Our fasting from rich foods has love and freedom as its purpose. Adam’s exile from Paradise was the result of his choice to obey to his self-centred desires which severed communion with God. Neither is love for another person possible if we are enslaved to self-centred desires and passions. If Paradise was lost through the instant gratification of self-serving desire and the refusal to fast, when we fast from what is appealing to us to eat, through obedience to the Church, our passion-driven will can be healed and we are helped to turn our hearts to God and neighbour. Only through love can a person become one with his fellow and with God whereas self-love cuts him off from both. The exterior action of fasting helps turn our interior disposition towards God and neighbour and that is why fasting is always to be accompanied in the tradition of the Church by prayer and almsgiving. 

The fast is a call to freedom to serve God and our fellow and gain access to eternal life. It is a season of intensive care of the soul, a school of kindness and cultivation of Christ-like love. It is a training ground where practice makes perfect in the sense that even if we don’t feel like it, we practice kindness, love, mercy, giving and forgiveness, and God, who sees our effort, adds to us His grace to transform our stony hearts into hearts of flesh making them kind, loving, merciful, generous and forgiving. If we want to learn to repent, we practice repentance, that is we practice loving our neighbour, and God will change our hearts and give us the gift of repentance and of love.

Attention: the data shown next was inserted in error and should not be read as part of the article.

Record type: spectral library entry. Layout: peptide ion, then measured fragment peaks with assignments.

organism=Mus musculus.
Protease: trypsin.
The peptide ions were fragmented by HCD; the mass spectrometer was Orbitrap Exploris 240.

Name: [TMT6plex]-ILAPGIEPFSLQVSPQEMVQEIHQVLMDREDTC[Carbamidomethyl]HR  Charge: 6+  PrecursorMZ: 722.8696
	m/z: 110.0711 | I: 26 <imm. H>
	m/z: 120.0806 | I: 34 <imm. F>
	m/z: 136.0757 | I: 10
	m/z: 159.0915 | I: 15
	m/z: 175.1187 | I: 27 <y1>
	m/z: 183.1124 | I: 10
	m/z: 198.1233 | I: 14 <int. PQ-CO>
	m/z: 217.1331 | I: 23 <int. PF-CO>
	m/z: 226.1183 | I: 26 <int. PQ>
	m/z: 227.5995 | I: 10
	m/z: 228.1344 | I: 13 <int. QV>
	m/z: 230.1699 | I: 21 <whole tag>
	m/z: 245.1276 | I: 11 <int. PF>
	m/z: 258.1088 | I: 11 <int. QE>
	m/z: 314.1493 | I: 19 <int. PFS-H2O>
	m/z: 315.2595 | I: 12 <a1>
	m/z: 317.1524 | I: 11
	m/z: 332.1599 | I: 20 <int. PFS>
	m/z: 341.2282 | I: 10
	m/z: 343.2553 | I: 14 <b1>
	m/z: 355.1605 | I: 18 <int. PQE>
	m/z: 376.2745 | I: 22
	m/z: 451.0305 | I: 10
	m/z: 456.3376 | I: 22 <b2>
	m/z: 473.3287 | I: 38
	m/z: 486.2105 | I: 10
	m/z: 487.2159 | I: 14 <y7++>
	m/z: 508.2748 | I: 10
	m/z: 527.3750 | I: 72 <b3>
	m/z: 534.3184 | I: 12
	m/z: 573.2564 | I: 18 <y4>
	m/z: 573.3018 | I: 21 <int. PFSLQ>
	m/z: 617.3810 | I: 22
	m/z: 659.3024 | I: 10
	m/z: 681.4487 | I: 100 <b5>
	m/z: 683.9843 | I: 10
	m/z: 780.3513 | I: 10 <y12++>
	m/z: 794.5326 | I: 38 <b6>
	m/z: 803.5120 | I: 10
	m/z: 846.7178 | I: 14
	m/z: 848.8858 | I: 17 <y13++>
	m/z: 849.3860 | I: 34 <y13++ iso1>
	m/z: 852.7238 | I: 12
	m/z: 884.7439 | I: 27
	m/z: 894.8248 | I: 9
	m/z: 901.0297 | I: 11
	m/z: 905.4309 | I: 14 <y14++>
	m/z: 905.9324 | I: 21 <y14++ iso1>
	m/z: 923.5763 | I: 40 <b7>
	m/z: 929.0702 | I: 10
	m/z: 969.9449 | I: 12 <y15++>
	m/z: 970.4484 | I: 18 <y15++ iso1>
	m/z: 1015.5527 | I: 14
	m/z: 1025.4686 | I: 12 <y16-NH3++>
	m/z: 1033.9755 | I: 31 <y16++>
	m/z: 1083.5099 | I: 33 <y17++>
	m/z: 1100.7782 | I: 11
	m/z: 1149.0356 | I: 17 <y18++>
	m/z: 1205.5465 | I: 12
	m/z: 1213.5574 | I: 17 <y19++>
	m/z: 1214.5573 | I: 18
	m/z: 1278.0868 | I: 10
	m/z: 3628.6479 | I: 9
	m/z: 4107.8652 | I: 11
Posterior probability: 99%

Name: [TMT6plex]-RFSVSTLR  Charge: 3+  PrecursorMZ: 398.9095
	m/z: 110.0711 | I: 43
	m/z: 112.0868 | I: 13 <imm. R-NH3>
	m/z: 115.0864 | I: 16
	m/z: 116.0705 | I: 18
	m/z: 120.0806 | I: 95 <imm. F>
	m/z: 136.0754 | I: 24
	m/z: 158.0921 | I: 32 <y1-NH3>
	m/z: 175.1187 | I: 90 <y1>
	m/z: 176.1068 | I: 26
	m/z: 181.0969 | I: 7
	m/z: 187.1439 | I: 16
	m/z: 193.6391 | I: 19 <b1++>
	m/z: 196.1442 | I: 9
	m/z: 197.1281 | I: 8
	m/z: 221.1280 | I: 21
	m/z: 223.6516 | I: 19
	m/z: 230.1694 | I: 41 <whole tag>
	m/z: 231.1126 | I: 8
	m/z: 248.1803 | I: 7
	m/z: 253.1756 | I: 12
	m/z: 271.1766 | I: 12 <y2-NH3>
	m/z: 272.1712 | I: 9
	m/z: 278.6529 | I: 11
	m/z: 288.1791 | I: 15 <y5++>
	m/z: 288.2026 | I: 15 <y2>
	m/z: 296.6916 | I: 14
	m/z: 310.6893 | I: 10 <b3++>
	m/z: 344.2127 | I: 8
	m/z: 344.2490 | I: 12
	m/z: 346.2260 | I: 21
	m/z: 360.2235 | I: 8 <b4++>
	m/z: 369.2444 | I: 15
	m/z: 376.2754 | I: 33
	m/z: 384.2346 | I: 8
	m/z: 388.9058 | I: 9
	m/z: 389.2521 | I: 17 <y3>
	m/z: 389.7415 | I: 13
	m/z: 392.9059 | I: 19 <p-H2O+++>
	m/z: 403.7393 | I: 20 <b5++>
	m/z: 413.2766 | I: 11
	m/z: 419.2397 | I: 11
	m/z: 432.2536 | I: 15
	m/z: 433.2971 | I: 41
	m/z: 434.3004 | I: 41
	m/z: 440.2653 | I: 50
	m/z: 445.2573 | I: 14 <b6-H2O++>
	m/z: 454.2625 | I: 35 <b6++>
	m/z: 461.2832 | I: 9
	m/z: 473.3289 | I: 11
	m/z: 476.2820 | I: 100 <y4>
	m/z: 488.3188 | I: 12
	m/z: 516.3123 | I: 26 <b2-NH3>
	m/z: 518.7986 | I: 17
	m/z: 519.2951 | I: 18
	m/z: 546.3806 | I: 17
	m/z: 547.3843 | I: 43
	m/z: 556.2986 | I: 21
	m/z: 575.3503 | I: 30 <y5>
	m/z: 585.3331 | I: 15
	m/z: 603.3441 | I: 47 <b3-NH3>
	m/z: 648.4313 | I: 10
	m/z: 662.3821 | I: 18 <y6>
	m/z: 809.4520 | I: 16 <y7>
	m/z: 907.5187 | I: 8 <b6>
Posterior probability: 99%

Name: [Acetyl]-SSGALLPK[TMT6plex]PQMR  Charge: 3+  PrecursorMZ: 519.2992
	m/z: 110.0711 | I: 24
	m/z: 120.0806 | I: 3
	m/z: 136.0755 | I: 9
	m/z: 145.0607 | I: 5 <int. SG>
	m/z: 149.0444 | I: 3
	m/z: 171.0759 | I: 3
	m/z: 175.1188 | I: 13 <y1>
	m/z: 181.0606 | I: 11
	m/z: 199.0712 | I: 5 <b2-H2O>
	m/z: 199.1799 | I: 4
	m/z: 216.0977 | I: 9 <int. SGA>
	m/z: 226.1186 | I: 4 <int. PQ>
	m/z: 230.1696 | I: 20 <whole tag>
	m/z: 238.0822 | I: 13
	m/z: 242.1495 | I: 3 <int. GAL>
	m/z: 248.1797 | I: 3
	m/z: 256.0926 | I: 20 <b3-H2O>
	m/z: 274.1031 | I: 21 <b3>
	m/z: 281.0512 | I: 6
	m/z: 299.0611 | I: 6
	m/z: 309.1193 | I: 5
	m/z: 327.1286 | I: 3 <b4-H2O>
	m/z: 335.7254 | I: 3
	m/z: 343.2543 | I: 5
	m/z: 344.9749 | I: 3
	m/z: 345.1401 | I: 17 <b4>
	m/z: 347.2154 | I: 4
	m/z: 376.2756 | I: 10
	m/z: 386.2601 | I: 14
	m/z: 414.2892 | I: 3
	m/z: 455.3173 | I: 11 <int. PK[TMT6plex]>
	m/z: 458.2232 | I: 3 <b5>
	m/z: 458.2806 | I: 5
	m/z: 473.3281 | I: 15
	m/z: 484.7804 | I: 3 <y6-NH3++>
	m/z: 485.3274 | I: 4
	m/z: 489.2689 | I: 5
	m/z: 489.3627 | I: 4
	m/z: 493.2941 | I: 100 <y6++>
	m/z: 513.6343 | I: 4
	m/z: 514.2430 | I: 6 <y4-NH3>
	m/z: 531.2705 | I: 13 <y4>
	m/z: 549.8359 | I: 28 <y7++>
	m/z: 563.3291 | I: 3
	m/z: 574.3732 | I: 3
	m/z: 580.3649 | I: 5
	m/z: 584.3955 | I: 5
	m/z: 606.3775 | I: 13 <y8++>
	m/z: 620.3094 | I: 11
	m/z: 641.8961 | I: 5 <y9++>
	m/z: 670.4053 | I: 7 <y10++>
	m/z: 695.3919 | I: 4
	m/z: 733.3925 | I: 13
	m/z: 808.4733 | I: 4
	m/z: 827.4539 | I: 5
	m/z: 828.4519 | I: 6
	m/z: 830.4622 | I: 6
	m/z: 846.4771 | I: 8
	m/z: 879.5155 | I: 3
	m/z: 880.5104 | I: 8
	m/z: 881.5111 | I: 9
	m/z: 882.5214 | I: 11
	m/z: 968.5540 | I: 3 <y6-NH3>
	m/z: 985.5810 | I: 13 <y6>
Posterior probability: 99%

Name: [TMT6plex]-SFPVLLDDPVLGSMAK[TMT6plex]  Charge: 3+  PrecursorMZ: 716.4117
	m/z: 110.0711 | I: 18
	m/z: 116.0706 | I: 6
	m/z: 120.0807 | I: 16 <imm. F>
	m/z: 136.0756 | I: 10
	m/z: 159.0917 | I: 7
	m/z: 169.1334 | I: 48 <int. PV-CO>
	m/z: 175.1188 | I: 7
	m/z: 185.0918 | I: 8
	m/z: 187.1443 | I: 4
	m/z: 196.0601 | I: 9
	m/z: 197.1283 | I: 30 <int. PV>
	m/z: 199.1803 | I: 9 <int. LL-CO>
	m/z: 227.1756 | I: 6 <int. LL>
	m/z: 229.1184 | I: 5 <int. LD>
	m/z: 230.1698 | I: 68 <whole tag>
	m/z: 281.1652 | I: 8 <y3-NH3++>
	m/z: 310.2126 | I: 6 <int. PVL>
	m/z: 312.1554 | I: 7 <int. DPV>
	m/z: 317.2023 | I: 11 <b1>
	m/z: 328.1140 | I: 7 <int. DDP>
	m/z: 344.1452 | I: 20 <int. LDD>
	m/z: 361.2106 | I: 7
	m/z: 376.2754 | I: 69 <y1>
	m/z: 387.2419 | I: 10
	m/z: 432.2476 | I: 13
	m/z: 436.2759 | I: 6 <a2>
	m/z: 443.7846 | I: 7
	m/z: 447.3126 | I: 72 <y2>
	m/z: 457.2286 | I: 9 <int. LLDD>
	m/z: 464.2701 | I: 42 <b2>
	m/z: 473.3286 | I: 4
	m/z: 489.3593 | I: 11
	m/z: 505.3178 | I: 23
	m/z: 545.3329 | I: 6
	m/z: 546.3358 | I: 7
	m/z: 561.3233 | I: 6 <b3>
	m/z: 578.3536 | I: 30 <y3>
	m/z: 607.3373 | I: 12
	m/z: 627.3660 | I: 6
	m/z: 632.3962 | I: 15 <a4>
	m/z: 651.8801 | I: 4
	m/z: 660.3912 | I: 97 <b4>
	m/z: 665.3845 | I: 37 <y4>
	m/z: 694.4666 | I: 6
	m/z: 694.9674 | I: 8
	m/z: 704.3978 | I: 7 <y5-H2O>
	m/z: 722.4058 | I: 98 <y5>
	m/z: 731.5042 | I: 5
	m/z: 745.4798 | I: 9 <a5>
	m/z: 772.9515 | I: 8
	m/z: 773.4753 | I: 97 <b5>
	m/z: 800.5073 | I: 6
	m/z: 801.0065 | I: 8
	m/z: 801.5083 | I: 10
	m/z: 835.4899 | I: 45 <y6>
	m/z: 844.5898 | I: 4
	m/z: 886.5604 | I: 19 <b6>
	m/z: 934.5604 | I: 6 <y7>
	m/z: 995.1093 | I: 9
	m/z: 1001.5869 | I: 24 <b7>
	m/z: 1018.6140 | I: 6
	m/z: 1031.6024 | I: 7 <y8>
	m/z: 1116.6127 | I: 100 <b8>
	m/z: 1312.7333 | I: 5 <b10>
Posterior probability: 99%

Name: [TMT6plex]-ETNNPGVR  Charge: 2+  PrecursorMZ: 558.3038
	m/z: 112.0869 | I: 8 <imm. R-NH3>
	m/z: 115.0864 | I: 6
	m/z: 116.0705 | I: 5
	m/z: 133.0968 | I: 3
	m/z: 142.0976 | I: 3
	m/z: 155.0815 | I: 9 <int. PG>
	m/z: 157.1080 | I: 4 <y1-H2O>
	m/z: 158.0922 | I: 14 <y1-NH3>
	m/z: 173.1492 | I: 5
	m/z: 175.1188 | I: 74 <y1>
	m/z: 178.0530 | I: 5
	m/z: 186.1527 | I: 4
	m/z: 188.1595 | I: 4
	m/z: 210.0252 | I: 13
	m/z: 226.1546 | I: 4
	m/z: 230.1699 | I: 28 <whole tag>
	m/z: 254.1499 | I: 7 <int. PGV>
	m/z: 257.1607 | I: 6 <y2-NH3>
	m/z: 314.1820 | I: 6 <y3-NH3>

We enter Great Lent through the present Vespers of Forgiveness. It has been said that, “forgiveness is the way in which fallen human beings express their love for one another” (Fr Thomas Hopko). If we are to be God’s children we must practice forgiveness to become one heart with the Father of forgiveness. Forgiving others frees us from darkness of the prison of self-love. It is a key aspect of our effort to repent and turn our whole heart to God because God wants our whole heart. We can’t be half-hearted Christians and so must “beware”, says St Cyril, “lest [we] have the title of “faithful,” but the will of the faithless” (Prologue to the Catechetical Lectures para.6). If we do not forgive, we will not persuade God that we are His children and “the bearers of His Presence which is Love” (Fr Thomas Hopko, “If we confess our sins”, OCA, 1975). If we fail to forgive, we fail to repent and ultimately, we will fail to hear, “Well done good and faithful servant… enter into the joy of your Lord” (Matt. 25:23).